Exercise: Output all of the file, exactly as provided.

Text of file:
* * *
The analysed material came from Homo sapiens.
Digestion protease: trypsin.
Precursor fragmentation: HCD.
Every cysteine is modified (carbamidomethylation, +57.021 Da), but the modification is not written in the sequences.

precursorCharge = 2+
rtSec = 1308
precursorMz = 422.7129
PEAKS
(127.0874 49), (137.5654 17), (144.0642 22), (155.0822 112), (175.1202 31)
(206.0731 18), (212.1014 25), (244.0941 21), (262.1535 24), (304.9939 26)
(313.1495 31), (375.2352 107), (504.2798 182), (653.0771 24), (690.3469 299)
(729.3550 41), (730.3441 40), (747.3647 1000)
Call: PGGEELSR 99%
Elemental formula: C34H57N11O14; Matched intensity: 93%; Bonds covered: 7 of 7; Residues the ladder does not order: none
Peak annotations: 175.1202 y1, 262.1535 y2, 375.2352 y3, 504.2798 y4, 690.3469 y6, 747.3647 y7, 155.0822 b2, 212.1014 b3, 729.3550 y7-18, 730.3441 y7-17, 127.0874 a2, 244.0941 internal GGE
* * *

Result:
The analysed material came from Homo sapiens.
Digestion protease: trypsin.
Precursor fragmentation: HCD.
Every cysteine is modified (carbamidomethylation, +57.021 Da), but the modification is not written in the sequences.

precursorCharge = 2+
rtSec = 1308
precursorMz = 422.7129
PEAKS
(127.0874 49), (137.5654 17), (144.0642 22), (155.0822 112), (175.1202 31)
(206.0731 18), (212.1014 25), (244.0941 21), (262.1535 24), (304.9939 26)
(313.1495 31), (375.2352 107), (504.2798 182), (653.0771 24), (690.3469 299)
(729.3550 41), (730.3441 40), (747.3647 1000)
Call: PGGEELSR 99%
Elemental formula: C34H57N11O14; Matched intensity: 93%; Bonds covered: 7 of 7; Residues the ladder does not order: none
Peak annotations: 175.1202 y1, 262.1535 y2, 375.2352 y3, 504.2798 y4, 690.3469 y6, 747.3647 y7, 155.0822 b2, 212.1014 b3, 729.3550 y7-18, 730.3441 y7-17, 127.0874 a2, 244.0941 internal GGE